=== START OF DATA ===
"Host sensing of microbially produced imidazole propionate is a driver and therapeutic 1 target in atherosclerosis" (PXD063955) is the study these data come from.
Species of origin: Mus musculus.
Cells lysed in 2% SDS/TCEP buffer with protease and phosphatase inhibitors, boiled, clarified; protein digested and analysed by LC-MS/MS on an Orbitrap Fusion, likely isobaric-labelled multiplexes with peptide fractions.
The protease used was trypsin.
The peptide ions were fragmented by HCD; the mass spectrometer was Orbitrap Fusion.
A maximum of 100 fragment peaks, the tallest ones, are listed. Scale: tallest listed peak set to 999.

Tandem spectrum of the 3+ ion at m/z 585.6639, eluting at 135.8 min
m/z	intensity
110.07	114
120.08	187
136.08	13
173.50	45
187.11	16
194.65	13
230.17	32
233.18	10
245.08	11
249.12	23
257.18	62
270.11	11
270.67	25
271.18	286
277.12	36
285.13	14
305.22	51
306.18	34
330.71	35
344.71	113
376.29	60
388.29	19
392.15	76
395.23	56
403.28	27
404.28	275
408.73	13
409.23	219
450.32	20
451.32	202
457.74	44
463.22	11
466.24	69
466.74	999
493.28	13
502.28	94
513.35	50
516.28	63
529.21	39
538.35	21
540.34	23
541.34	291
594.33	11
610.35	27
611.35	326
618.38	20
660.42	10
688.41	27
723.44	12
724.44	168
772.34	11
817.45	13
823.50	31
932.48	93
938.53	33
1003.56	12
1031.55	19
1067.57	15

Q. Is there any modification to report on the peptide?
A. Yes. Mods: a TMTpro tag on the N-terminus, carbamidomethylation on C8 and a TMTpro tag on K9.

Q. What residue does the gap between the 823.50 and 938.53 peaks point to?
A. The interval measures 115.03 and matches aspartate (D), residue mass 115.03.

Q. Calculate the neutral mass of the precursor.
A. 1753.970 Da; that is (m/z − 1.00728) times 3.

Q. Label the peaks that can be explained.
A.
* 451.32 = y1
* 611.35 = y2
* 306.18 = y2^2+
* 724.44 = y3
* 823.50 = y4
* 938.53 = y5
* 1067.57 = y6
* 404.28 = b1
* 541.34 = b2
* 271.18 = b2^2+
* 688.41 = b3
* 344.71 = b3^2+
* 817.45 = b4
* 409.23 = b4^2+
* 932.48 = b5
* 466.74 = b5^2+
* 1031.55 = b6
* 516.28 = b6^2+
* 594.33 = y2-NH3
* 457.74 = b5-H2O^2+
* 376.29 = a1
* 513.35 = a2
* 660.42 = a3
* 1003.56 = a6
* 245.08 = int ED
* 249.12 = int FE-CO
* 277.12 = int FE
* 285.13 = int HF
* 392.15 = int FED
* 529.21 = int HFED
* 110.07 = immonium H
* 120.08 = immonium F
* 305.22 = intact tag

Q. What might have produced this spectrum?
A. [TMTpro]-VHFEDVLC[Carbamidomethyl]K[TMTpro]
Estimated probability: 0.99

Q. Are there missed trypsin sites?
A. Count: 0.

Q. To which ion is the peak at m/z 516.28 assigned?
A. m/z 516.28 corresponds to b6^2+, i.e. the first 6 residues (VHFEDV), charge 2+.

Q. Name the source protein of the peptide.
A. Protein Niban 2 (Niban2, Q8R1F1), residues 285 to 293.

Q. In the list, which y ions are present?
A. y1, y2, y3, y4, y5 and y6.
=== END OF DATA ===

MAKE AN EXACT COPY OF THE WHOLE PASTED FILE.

"Host sensing of microbially produced imidazole propionate is a driver and therapeutic 1 target in atherosclerosis" (PXD063955) is the study these data come from.
Species of origin: Mus musculus.
Cells lysed in 2% SDS/TCEP buffer with protease and phosphatase inhibitors, boiled, clarified; protein digested and analysed by LC-MS/MS on an Orbitrap Fusion, likely isobaric-labelled multiplexes with peptide fractions.
The protease used was trypsin.
The peptide ions were fragmented by HCD; the mass spectrometer was Orbitrap Fusion.
A maximum of 100 fragment peaks, the tallest ones, are listed. Scale: tallest listed peak set to 999.

Tandem spectrum of the 3+ ion at m/z 585.6639, eluting at 135.8 min
m/z	intensity
110.07	114
120.08	187
136.08	13
173.50	45
187.11	16
194.65	13
230.17	32
233.18	10
245.08	11
249.12	23
257.18	62
270.11	11
270.67	25
271.18	286
277.12	36
285.13	14
305.22	51
306.18	34
330.71	35
344.71	113
376.29	60
388.29	19
392.15	76
395.23	56
403.28	27
404.28	275
408.73	13
409.23	219
450.32	20
451.32	202
457.74	44
463.22	11
466.24	69
466.74	999
493.28	13
502.28	94
513.35	50
516.28	63
529.21	39
538.35	21
540.34	23
541.34	291
594.33	11
610.35	27
611.35	326
618.38	20
660.42	10
688.41	27
723.44	12
724.44	168
772.34	11
817.45	13
823.50	31
932.48	93
938.53	33
1003.56	12
1031.55	19
1067.57	15

Q. Is there any modification to report on the peptide?
A. Yes. Mods: a TMTpro tag on the N-terminus, carbamidomethylation on C8 and a TMTpro tag on K9.

Q. What residue does the gap between the 823.50 and 938.53 peaks point to?
A. The interval measures 115.03 and matches aspartate (D), residue mass 115.03.

Q. Calculate the neutral mass of the precursor.
A. 1753.970 Da; that is (m/z − 1.00728) times 3.

Q. Label the peaks that can be explained.
A.
* 451.32 = y1
* 611.35 = y2
* 306.18 = y2^2+
* 724.44 = y3
* 823.50 = y4
* 938.53 = y5
* 1067.57 = y6
* 404.28 = b1
* 541.34 = b2
* 271.18 = b2^2+
* 688.41 = b3
* 344.71 = b3^2+
* 817.45 = b4
* 409.23 = b4^2+
* 932.48 = b5
* 466.74 = b5^2+
* 1031.55 = b6
* 516.28 = b6^2+
* 594.33 = y2-NH3
* 457.74 = b5-H2O^2+
* 376.29 = a1
* 513.35 = a2
* 660.42 = a3
* 1003.56 = a6
* 245.08 = int ED
* 249.12 = int FE-CO
* 277.12 = int FE
* 285.13 = int HF
* 392.15 = int FED
* 529.21 = int HFED
* 110.07 = immonium H
* 120.08 = immonium F
* 305.22 = intact tag

Q. What might have produced this spectrum?
A. [TMTpro]-VHFEDVLC[Carbamidomethyl]K[TMTpro]
Estimated probability: 0.99

Q. Are there missed trypsin sites?
A. Count: 0.

Q. To which ion is the peak at m/z 516.28 assigned?
A. m/z 516.28 corresponds to b6^2+, i.e. the first 6 residues (VHFEDV), charge 2+.

Q. Name the source protein of the peptide.
A. Protein Niban 2 (Niban2, Q8R1F1), residues 285 to 293.

Q. In the list, which y ions are present?
A. y1, y2, y3, y4, y5 and y6.